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May 28, 2009 07:33 PM UTC

The Perils Of "Sotomayor Rage"

  • 44 Comments
  • by: Colorado Pols

UPDATE: Tom Tancredo handily winning the race to the proverbial bottom, courtesy TPM:

From the New York Times:

President Obama’s selection of Judge Sonia Sotomayor for a seat on the Supreme Court has put the Republican Party in a bind, forcing it to weigh the cost of aggressively opposing the first Hispanic named to the court against its struggle to appeal to Hispanic voters.

The Republican Party has been embroiled in a public argument over whether to tend to the ideological interests of its conservative base or to expand its appeal to a wider variety of voters to regain its strength after the defeats of 2008. Many conservative activists and political strategists came out fiercely against Judge Sotomayor as soon her name was announced, denouncing her as liberal and promising Mr. Obama a tough nomination fight.

“The G.O.P. has to make a stand,” said Scott Reed, who managed Bob Dole’s 1996 presidential campaign. “This is what the base and social conservatives really care about, and we need to brand her a liberal with some out-of-the-mainstream positions. Forget about cosmetics and ethnic heritage, and focus on her record.”

But some Republicans warned that the image of the party’s throwing a roadblock before a historic nomination could prove politically devastating…

“If Republicans make a big deal of opposing Sotomayor, we will be hurling ourselves off a cliff,” said Mark McKinnon, who was a senior adviser to Mr. Bush and has long advocated expanding the party’s appeal. “Death will not be assured. But major injury will be.”

And while conservative activists and some Republican leaders outside the Senate are calling for a strong effort against the nomination, the reaction from some senators – who will actually vote for the nomination – has been notably measured, suggesting that they are not necessarily looking for a fight, barring some revelation in the weeks ahead.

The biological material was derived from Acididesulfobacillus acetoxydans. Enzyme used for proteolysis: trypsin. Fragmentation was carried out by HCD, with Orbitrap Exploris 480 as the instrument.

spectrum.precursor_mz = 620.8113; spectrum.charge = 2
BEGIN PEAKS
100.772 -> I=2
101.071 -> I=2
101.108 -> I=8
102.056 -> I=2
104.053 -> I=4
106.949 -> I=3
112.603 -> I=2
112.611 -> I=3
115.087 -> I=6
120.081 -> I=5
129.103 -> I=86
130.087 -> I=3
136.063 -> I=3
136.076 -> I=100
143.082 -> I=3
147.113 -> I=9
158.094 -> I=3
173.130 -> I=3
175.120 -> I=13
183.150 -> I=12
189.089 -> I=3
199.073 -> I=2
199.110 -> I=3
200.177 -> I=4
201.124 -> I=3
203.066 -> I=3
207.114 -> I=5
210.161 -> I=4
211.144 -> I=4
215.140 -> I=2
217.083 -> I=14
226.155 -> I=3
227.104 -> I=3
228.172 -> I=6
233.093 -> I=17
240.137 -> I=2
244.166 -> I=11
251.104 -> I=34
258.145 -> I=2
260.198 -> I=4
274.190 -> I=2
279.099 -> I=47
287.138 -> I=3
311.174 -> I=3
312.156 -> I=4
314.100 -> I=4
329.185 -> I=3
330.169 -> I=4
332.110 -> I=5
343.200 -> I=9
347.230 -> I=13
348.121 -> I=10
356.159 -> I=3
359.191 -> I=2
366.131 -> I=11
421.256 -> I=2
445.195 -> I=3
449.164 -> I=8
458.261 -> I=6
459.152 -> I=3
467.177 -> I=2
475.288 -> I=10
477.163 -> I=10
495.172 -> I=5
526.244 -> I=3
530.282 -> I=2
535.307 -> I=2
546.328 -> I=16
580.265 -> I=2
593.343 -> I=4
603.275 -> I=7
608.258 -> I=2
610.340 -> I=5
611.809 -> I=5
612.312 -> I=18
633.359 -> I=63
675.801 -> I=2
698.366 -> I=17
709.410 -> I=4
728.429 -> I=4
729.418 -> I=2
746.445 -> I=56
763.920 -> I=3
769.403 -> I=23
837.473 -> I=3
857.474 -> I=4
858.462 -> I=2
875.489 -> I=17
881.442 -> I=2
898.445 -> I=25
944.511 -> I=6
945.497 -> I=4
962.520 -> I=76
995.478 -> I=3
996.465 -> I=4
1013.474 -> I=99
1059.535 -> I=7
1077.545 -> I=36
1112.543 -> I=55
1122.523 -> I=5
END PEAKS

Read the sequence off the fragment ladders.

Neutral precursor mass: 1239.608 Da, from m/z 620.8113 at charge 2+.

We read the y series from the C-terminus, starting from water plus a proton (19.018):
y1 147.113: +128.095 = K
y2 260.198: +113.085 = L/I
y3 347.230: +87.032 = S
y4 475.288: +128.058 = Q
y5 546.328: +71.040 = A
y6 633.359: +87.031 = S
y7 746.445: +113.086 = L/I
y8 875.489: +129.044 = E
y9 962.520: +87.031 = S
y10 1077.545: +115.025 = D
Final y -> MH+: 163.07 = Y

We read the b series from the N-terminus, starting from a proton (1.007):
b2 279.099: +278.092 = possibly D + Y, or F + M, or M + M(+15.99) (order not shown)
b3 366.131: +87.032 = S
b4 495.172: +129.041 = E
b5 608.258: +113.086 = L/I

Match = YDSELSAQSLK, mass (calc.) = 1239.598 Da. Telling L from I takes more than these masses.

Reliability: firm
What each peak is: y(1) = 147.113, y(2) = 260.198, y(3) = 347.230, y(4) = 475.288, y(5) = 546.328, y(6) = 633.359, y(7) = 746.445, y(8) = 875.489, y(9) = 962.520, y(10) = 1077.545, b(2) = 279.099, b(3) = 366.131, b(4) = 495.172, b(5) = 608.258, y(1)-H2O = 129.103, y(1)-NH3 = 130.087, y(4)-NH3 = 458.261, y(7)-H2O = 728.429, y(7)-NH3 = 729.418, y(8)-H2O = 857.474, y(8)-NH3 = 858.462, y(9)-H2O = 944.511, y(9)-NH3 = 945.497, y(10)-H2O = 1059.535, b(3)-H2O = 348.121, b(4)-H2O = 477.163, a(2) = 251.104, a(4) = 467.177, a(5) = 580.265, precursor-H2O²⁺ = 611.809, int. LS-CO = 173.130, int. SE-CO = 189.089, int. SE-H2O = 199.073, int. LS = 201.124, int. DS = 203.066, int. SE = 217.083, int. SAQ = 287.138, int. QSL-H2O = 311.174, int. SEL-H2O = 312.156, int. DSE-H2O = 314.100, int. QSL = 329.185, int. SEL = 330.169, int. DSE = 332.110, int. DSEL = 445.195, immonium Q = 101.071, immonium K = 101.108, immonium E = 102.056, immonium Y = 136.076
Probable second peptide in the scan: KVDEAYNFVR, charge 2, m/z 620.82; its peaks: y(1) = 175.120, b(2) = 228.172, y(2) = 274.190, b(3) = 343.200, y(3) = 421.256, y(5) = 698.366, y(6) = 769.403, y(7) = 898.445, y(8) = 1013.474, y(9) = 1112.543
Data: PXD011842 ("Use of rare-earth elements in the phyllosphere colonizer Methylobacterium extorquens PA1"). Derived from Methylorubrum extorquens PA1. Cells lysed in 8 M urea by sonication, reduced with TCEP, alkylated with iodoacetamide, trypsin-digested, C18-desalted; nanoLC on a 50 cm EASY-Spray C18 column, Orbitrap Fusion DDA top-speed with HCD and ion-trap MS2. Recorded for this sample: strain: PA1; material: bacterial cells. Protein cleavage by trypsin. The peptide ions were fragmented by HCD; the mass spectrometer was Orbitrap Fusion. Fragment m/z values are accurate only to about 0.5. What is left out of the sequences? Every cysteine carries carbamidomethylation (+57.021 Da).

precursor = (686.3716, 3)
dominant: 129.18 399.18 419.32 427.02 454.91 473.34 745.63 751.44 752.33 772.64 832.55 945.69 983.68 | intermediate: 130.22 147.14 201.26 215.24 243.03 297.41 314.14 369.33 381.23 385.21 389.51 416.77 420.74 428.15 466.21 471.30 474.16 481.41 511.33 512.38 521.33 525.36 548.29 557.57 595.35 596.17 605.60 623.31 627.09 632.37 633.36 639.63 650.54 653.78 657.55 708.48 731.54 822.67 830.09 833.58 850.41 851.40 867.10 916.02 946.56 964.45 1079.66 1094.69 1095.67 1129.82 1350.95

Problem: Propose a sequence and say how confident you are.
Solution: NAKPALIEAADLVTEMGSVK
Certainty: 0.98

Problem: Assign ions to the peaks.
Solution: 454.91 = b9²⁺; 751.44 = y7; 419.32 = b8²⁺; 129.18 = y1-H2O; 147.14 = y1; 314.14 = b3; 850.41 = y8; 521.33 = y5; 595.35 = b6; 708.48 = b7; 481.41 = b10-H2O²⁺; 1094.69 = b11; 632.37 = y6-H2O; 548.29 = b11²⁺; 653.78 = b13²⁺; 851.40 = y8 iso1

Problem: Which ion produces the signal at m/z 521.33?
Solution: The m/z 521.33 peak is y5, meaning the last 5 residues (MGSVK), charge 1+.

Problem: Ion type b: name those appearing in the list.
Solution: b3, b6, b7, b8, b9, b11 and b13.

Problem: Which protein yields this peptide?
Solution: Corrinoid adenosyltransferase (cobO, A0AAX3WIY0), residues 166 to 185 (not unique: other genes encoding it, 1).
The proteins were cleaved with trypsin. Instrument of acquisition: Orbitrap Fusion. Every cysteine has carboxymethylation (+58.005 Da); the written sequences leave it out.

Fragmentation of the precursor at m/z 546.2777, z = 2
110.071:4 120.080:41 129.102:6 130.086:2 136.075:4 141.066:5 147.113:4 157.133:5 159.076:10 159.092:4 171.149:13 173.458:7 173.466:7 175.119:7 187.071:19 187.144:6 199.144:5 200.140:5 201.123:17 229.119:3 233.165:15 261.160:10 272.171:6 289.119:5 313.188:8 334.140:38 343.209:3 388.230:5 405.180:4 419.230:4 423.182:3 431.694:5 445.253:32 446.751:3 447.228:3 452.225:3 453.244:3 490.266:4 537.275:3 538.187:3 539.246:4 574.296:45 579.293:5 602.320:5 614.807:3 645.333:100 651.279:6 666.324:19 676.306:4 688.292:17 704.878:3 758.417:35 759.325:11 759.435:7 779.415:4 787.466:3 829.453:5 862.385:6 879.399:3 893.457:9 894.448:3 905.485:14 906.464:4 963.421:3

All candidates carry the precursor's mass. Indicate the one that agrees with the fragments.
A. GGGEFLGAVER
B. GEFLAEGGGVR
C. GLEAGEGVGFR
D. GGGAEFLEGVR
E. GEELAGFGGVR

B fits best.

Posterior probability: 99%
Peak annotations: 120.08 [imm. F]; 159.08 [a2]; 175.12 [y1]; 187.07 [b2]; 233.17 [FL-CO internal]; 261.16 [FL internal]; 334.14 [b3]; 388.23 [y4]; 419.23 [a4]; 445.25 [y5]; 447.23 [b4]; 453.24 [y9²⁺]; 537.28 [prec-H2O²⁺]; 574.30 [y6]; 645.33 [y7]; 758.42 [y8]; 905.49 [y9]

As we discussed yesterday, Tom Tancredo didn’t get the memo–and he was joined in his fascinatingly absurd “racist” mantra by GOP luminaries like Newt Gingrich and Rush Limbaugh, as well as locally on your conservative AM talk radio dial. In its way, this is the same problem the GOP had opposing the stimulus with “Swastika Guy,” or with Dave Schultheis wishing AIDS on babies. The crazies hog the limelight and whatever message was supposed to stick with voters backfires–and soon, all anyone remembers is the backfire.

There is a limited window for the GOP to get control of its message, and oppose Sotomayor (if they choose to at all) with fact-based arguments (to the extent they exist, Sotomayor is moderate enough that she has even some liberals worried) instead of over-the-top nonsense that winds up doing far more harm to their long term interests than Justice Sotomayor ever could. We’re betting most Americans don’t even know how many members are on the Supreme Court, let alone the names of any of them; but it’s not hard to remember strange racist rants like these. Another news cycle of regrettable posturing from a small but highly visible segment of GOP influentials like we’ve seen so far and the aforementioned window will close.

Comments

44 thoughts on “The Perils Of “Sotomayor Rage”

  1. .

    I predict that the lead Republican critic of this nominee is Hispanic, a woman or both.  

    I predict the criticism focuses on a comparison of her values to mainstream Hispanic values, as if there is such a thing.

    .

    1. have put themselves in an awkward position by not having very many of those in the best place to make such an argument from.  Zero women Hispanics in the senate.  As far as women, I doubt that Kay Bailey Hutchison (R-TX) whose home state population is roughly 36% hispanic and make up 1/5 of the voting population, and the two from Maine are likely wishin that Sotomayor were a bit more liberal.